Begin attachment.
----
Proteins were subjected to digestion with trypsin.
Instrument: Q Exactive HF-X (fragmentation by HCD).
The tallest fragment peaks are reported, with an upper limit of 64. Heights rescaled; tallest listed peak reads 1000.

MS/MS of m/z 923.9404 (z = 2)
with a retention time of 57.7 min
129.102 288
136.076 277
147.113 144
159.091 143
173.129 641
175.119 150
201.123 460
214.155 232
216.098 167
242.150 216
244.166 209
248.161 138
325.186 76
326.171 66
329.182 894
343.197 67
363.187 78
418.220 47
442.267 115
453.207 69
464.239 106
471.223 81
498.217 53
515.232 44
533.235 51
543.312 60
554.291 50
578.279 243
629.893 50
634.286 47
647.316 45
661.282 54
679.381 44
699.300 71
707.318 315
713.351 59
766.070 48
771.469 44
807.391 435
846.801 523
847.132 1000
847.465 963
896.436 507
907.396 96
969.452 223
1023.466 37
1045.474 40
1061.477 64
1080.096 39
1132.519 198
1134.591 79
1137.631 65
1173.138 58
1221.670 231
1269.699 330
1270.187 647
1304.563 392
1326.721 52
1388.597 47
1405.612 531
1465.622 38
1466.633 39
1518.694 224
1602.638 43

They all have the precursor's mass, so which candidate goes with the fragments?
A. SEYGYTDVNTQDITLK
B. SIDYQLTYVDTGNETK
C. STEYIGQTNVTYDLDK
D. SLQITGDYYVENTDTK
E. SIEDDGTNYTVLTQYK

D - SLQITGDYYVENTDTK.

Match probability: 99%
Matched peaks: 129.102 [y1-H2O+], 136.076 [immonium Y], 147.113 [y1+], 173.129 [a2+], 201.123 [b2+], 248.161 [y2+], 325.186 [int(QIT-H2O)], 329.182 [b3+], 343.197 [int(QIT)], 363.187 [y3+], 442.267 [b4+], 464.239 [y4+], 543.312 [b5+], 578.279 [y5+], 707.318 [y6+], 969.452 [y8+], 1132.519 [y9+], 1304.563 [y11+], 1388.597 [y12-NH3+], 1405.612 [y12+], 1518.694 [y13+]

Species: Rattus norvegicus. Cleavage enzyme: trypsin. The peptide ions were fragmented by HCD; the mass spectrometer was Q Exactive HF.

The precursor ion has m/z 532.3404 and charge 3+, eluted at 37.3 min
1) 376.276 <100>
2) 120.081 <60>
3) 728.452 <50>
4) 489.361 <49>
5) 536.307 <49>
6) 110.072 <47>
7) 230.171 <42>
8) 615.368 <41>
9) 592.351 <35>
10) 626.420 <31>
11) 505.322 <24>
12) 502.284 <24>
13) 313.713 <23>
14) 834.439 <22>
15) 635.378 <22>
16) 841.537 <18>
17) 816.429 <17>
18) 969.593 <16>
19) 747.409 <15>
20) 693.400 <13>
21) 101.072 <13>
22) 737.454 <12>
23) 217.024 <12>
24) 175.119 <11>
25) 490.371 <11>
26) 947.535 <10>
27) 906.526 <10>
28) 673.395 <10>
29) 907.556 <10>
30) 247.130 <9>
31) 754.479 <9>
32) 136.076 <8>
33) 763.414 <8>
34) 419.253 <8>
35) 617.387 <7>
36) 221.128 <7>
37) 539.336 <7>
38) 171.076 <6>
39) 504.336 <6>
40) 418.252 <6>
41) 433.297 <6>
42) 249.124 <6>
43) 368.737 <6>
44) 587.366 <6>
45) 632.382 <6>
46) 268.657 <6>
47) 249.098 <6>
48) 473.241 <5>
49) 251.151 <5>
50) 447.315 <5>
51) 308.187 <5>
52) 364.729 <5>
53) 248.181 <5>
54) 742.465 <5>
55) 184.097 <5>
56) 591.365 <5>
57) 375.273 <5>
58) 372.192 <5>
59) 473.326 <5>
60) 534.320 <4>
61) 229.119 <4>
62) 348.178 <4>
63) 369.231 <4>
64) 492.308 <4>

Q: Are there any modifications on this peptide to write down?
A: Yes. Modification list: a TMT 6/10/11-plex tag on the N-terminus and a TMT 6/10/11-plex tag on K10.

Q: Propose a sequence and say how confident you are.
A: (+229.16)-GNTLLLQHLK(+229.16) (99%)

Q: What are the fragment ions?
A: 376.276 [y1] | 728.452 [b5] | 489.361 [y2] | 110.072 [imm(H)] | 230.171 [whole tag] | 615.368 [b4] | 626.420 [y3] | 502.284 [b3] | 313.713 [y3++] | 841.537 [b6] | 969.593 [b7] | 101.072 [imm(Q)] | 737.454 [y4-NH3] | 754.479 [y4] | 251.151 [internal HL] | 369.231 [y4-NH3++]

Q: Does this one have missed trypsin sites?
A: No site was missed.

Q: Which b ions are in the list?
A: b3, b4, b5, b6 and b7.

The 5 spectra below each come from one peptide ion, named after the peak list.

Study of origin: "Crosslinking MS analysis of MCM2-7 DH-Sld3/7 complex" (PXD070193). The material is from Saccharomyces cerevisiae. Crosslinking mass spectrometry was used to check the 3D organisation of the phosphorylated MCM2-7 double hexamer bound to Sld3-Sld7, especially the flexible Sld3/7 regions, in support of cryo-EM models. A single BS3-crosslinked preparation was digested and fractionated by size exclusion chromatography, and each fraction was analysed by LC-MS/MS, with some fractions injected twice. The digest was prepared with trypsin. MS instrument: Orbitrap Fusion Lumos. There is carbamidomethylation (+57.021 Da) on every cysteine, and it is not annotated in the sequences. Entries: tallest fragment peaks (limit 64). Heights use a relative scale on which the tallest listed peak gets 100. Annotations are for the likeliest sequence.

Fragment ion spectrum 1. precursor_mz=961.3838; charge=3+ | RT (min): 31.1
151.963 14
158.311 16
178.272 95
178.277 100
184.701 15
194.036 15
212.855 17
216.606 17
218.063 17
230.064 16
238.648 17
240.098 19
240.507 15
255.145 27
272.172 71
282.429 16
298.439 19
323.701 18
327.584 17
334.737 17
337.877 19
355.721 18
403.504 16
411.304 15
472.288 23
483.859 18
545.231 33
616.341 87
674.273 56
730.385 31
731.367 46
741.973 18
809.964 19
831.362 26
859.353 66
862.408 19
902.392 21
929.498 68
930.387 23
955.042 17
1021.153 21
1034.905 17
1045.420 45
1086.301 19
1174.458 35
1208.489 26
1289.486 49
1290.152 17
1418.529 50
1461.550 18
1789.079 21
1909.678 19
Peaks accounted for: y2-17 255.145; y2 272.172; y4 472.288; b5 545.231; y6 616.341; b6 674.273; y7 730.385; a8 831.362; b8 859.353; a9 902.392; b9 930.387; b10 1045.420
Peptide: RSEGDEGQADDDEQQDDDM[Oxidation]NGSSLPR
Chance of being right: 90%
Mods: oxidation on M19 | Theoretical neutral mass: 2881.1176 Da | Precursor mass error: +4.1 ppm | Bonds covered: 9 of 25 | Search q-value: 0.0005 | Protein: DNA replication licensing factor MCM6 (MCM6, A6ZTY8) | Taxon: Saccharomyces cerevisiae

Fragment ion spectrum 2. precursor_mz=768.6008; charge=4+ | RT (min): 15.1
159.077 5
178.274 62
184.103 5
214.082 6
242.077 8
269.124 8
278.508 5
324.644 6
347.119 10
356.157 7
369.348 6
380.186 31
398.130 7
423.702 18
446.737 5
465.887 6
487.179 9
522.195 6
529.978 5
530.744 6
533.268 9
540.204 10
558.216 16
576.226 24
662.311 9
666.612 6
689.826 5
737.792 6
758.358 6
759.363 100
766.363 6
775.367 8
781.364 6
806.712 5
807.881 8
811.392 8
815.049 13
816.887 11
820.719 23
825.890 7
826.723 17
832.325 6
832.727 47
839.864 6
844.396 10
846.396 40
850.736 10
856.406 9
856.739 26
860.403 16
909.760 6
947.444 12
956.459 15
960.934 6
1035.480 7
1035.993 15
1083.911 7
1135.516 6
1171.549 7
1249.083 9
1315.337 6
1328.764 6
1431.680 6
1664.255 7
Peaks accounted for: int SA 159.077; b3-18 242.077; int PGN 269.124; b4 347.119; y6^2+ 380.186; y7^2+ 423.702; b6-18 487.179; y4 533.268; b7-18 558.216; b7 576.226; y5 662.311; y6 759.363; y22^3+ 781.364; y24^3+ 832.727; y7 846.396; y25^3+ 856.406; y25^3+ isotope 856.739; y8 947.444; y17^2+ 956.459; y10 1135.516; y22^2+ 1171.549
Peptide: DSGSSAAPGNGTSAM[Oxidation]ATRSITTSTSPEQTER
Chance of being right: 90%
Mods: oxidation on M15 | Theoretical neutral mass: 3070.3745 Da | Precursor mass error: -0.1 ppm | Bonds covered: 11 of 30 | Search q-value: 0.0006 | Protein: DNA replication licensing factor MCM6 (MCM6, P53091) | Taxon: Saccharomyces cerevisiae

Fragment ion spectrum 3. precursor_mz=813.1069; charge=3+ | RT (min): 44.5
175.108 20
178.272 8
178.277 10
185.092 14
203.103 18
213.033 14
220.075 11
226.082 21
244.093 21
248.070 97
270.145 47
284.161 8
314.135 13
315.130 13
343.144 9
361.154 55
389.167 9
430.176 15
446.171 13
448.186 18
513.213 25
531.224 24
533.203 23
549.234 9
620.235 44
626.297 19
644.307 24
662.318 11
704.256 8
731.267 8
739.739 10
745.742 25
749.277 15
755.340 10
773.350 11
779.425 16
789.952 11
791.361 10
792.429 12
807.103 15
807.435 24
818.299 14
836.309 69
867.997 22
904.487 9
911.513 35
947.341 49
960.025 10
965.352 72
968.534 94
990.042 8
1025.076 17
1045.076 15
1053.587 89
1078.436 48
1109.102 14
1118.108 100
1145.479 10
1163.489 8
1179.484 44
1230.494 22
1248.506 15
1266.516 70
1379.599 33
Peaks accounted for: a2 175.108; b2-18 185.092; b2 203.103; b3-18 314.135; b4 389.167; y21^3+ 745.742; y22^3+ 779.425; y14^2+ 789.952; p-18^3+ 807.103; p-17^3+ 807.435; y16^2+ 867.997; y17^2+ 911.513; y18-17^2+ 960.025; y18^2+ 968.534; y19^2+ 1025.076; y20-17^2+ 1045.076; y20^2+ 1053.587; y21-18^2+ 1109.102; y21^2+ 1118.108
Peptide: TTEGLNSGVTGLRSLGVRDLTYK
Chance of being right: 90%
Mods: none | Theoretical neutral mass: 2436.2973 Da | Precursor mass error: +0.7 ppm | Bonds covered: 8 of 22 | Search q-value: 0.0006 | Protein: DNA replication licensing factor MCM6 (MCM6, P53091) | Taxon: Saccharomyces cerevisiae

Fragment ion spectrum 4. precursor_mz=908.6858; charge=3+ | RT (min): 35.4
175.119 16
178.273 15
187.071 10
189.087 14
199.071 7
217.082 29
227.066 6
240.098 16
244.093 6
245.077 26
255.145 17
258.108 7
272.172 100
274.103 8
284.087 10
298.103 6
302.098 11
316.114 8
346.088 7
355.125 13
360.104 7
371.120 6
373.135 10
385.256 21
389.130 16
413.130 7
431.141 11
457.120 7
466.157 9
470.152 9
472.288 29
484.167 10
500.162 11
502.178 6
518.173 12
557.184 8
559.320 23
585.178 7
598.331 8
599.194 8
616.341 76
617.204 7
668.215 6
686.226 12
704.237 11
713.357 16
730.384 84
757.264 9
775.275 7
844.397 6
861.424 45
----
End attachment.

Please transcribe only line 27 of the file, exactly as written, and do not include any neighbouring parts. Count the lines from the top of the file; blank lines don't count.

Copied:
471.223 81